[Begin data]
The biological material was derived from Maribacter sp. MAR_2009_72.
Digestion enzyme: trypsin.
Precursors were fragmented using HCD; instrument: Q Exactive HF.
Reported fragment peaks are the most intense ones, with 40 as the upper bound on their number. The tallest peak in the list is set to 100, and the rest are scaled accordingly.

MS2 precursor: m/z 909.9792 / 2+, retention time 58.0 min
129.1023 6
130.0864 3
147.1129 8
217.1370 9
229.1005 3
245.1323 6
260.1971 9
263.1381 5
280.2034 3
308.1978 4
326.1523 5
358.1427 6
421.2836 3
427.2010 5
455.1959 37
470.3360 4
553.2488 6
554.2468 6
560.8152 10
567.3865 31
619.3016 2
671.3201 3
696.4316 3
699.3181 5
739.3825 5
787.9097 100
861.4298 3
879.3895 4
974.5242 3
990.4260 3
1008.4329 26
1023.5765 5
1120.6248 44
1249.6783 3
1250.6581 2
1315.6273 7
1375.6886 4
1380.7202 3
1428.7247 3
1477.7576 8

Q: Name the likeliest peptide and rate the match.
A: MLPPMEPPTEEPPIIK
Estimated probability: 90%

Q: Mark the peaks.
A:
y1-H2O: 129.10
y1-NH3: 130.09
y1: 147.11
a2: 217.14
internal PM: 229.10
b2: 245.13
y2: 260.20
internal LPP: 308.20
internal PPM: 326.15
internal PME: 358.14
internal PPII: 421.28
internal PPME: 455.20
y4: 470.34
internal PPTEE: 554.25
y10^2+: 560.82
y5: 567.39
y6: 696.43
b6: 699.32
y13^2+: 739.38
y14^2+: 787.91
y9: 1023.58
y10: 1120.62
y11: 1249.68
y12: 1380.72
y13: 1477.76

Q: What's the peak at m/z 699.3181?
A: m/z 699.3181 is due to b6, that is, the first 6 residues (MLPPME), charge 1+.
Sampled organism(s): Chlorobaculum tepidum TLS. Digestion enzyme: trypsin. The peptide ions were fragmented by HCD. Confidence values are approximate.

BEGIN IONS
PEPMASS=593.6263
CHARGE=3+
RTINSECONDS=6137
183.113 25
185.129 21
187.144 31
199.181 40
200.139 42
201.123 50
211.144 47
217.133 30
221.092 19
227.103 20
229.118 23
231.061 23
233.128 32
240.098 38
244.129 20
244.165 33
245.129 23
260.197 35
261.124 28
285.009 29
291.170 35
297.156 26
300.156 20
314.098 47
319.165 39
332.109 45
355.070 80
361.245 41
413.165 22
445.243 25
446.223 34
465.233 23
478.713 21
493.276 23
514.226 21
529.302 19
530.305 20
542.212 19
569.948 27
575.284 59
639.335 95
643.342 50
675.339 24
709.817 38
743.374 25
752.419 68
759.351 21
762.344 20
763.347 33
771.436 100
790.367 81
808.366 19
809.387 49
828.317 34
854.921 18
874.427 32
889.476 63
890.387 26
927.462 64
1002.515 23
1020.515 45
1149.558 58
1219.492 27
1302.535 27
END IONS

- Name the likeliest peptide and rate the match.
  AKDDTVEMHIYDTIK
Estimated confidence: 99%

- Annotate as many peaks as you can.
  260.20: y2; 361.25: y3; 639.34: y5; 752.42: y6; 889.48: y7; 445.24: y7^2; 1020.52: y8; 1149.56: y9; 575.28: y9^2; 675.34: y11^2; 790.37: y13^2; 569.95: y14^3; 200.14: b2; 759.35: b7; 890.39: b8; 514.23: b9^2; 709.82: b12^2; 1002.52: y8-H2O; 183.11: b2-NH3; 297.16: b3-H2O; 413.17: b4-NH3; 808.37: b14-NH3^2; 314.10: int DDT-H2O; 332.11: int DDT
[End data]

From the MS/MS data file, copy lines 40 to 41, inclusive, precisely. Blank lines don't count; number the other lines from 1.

1250.6581 2
1315.6273 7